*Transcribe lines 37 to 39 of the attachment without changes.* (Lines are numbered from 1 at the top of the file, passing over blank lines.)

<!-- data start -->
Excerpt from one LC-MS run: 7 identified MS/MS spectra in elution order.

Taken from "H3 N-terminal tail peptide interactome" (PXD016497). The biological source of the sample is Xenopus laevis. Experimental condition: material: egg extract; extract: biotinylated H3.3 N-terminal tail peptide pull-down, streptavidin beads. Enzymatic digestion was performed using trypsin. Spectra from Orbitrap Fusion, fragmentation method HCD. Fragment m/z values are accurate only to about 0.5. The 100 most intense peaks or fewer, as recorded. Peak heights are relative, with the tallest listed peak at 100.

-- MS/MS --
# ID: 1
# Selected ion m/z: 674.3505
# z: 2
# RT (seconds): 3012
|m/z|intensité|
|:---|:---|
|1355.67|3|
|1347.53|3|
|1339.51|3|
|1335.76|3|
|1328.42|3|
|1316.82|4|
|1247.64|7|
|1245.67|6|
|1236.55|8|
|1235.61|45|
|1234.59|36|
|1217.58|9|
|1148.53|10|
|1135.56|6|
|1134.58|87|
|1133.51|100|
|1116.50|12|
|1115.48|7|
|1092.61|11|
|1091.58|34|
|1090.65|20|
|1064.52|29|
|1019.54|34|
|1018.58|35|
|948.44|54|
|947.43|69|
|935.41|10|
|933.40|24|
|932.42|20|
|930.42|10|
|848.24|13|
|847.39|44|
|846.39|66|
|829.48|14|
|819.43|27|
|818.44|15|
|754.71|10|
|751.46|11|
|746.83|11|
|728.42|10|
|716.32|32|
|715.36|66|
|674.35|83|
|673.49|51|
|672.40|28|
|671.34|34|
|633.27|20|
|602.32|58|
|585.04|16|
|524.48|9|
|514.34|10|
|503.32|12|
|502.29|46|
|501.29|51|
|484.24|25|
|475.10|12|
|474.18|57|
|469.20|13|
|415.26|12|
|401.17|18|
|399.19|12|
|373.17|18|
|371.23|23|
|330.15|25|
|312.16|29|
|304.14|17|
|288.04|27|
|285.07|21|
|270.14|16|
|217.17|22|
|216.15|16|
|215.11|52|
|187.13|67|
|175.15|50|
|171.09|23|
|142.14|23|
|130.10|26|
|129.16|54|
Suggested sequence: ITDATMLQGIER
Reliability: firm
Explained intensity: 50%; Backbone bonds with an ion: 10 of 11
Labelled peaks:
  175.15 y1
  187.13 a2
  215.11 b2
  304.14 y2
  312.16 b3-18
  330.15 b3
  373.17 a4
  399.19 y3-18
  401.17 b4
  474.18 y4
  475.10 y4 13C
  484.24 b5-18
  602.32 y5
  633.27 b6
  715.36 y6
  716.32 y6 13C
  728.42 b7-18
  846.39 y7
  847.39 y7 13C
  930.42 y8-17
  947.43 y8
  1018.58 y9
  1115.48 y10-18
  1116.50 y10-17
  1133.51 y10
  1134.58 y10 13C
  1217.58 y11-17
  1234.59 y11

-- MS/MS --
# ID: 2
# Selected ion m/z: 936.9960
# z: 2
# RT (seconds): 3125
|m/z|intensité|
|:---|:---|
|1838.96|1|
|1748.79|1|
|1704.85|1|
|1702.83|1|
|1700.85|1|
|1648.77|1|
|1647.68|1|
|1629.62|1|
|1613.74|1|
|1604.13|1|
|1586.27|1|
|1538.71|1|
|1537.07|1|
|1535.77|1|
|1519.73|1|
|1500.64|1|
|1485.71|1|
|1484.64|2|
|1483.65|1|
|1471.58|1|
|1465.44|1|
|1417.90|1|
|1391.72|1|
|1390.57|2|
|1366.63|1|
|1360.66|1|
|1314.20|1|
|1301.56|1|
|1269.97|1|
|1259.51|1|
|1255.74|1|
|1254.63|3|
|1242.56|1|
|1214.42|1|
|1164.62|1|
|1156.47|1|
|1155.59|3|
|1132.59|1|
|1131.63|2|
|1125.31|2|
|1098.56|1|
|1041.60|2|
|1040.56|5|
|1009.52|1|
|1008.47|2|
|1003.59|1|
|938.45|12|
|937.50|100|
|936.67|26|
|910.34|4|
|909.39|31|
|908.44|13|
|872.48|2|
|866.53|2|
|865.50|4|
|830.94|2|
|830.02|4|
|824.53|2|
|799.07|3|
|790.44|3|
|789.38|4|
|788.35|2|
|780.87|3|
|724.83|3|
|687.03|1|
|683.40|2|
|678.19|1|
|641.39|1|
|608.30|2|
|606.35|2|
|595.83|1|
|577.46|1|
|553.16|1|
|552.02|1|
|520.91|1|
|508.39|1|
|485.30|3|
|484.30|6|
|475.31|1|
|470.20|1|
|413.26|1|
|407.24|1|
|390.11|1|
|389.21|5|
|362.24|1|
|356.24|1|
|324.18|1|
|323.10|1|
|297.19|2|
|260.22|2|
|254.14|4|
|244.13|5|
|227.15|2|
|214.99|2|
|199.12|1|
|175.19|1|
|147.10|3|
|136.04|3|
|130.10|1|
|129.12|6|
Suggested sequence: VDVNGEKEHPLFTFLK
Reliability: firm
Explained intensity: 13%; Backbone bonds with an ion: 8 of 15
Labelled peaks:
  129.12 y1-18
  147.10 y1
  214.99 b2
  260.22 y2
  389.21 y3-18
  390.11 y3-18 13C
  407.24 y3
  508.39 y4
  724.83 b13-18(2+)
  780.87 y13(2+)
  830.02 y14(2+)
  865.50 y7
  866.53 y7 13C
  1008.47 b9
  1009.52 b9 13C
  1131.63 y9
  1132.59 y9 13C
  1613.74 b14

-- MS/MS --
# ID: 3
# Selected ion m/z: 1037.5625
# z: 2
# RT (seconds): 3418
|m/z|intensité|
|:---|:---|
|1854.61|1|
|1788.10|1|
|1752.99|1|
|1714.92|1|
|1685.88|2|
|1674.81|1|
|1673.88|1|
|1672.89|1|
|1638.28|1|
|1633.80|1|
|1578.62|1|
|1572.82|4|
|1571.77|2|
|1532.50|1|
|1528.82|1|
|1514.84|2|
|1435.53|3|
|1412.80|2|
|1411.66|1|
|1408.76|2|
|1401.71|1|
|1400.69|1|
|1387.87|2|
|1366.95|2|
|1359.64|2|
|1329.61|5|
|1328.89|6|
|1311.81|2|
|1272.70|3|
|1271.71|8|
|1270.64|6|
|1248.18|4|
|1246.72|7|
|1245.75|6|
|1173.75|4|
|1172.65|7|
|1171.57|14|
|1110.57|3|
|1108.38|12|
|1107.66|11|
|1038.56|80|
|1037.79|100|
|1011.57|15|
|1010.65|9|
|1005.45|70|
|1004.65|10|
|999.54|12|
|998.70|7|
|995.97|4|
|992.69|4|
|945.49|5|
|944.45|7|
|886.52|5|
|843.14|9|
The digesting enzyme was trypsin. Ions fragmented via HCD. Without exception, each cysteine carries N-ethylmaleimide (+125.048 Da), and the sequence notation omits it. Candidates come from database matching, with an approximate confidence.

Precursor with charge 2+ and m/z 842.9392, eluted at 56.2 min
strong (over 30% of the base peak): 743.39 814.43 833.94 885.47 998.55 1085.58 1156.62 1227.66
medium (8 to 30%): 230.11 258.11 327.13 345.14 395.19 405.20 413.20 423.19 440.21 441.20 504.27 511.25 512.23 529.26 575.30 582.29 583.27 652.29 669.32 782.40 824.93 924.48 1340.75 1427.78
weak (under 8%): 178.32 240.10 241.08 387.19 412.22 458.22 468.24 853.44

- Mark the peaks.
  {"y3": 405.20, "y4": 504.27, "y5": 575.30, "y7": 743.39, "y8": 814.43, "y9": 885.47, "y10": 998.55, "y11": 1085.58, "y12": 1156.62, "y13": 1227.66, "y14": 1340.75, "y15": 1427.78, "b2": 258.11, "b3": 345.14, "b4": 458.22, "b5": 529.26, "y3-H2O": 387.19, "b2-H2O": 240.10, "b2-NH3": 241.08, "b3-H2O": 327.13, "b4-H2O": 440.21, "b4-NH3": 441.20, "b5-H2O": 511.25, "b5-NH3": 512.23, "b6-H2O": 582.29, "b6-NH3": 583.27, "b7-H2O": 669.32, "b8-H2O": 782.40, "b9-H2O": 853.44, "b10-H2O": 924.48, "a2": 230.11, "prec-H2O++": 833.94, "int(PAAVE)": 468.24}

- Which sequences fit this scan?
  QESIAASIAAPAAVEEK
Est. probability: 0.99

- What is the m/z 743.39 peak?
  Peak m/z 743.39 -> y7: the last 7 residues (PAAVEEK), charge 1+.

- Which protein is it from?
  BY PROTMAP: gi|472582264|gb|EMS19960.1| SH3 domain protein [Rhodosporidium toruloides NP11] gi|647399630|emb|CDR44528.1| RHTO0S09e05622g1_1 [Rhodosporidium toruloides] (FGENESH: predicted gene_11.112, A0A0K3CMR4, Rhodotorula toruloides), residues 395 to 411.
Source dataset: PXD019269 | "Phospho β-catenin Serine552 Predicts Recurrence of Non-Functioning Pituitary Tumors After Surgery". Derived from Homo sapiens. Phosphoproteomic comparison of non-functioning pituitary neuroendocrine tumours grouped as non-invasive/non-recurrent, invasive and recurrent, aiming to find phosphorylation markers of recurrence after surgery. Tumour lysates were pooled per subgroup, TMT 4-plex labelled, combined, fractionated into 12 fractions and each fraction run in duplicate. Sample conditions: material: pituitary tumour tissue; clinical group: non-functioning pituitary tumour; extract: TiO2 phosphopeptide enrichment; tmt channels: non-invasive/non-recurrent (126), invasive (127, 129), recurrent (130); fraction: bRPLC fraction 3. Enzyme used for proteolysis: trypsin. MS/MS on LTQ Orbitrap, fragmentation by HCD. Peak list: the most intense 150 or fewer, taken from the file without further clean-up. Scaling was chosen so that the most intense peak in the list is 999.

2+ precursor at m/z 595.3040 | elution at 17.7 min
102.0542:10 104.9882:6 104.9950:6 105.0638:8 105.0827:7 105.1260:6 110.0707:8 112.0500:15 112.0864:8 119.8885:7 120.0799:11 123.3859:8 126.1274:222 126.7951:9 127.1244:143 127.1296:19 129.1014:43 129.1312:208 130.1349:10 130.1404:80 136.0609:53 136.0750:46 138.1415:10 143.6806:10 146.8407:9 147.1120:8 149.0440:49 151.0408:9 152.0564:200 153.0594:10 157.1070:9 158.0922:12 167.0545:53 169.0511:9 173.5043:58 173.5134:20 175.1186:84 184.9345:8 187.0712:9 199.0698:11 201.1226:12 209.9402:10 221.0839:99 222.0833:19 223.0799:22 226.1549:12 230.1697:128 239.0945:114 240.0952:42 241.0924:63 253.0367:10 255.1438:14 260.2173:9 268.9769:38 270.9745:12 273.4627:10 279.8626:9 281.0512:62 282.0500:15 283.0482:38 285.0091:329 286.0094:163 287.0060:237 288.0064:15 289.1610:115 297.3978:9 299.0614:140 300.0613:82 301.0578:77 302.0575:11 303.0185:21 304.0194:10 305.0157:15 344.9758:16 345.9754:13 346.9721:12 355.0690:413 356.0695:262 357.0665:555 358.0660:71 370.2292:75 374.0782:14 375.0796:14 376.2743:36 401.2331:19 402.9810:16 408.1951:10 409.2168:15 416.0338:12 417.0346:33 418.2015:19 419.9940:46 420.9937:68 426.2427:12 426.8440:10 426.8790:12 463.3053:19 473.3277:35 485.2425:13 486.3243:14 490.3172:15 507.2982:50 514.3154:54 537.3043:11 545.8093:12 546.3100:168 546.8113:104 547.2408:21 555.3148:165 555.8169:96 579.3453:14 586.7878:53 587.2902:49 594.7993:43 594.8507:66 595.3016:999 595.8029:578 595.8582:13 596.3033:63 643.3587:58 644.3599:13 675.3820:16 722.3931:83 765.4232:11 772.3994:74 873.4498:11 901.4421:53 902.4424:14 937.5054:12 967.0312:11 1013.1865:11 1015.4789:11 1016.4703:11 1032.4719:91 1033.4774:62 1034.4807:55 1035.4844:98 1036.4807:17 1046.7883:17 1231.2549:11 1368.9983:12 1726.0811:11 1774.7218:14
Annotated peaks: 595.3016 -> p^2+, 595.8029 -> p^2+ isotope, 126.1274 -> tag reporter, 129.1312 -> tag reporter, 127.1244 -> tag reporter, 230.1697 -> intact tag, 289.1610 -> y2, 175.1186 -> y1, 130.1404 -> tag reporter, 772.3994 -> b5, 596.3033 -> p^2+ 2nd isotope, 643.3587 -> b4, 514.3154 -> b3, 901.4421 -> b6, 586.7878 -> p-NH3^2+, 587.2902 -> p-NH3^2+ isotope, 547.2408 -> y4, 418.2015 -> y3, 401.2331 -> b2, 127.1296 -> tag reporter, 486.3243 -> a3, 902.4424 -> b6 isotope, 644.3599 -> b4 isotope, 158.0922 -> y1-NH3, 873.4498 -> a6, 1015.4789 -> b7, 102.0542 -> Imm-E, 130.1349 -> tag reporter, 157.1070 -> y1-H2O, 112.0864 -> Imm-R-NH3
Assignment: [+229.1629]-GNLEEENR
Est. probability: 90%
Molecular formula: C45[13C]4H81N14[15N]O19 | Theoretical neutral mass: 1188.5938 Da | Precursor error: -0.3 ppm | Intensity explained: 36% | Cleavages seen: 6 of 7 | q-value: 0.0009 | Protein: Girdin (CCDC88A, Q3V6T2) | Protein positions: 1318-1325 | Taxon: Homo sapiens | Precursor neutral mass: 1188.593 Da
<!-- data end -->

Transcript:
|933.40|24|
|932.42|20|
|930.42|10|